IBA South: Southern states rated in 2016 Insurance Regulation Scorecard

States score high in fiscal efficiency, but get low rating in regulation neutrality

IBA South: Southern states rated in 2016 Insurance Regulation Scorecard

Insurance News

By Allie Sanchez

A December report by research firm R Street evaluated the climate of insurance regulation across American states, with respect to politicization and fiscal efficiency among others.

Southern states got a generally low score with the exception of Texas, which got a perfect 10 out of a possible 10. In comparison, Oklahoma got a 2.1 rate, with Louisiana on its heels with its 2.9 score. Arkansas got a 5.7 grade, taking up a middle position.

“Insurance regulators are public servants, and thus it is nec­essary and valuable for the public to have oversight of their activities. But such oversight is properly exercised through the executive, legislative and judicial branches. Trained, pro­fessional regulators can much more effectively enforce the law, unbidden by the shifting winds of political passions,” author RJ Lehmann explained in the report.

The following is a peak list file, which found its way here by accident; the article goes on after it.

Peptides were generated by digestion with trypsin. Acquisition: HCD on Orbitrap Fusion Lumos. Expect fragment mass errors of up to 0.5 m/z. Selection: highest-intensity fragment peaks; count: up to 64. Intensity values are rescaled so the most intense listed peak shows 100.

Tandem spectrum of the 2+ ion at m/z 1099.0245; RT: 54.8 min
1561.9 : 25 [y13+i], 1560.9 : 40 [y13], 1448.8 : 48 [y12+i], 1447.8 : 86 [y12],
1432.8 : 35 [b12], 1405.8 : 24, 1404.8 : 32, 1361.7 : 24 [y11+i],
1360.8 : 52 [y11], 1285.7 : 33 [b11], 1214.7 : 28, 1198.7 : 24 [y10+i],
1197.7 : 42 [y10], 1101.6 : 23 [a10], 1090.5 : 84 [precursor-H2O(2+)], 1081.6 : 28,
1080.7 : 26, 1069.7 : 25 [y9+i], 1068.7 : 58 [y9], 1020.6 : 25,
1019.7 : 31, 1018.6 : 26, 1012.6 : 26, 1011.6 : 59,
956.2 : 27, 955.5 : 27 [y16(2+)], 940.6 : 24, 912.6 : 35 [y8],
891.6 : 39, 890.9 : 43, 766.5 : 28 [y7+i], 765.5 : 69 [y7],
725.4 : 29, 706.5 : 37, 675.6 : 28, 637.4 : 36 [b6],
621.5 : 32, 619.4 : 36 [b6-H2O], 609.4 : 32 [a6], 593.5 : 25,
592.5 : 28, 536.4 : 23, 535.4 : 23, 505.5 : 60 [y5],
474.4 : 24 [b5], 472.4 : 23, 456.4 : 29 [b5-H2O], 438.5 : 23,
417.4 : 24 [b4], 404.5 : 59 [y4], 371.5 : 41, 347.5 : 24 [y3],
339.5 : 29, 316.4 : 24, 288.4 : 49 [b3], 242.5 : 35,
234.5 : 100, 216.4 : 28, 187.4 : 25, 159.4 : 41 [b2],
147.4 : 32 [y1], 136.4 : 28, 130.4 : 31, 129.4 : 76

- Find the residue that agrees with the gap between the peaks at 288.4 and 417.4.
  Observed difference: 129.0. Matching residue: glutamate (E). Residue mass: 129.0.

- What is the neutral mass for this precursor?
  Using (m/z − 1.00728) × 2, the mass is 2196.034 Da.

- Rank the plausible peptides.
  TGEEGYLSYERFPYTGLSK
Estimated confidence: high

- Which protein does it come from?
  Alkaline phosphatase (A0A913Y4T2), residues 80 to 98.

He went on to say, “for this reason, we downgrade those states where insurance regulation is explicitly a political matter, and acknowledge the wisdom of republican structures that properly insulate insurance regulators from the fickle winds of politics.”

Meanwhile, the report also evaluated the fiscal efficiency of these states. Arkansas outperformed Texas with a 10.7 score. The latter was given a 10.5 grade. Oklahoma came in with a 9.9 score, and Louisiana lagged behind with 8. The highest possible score is 15.

Lehmann explained, “It’s important that state insurance regulators not only do their jobs well, but that they perform them efficiently, with minimal cost to consumers, companies and taxpayers. Taxes and fees paid to support insurance regulation are passed on as part of the cost of insurance coverage.”

“Based on the NAIC’s Insurance Department Resources Report, the 50 states, Puerto Rico and the District of Colum­bia spent $1.41 billion on insurance regulation in 2015, up from $1.33 billion a year earlier,” the report noted.

“But it’s also important to note that state insurance departments collected more than double that amount, roughly $2.92 billion, in regulatory fees and assessments from the insurance industry. State insur­ance departments also collected $224.0 million in fines and penalties and another $1.18 billion in miscellaneous reve­nues. States separately collected $18.32 billion in insurance premium taxes.

“Altogether, of the $22.65 billion states col­lected from the insurance industry last year, only 6.2% was spent on insurance regulation.”

Related stories:
Georgia’s insurance regulation spending falls below US average
Trade body calls for repeal of Federal Insurance Office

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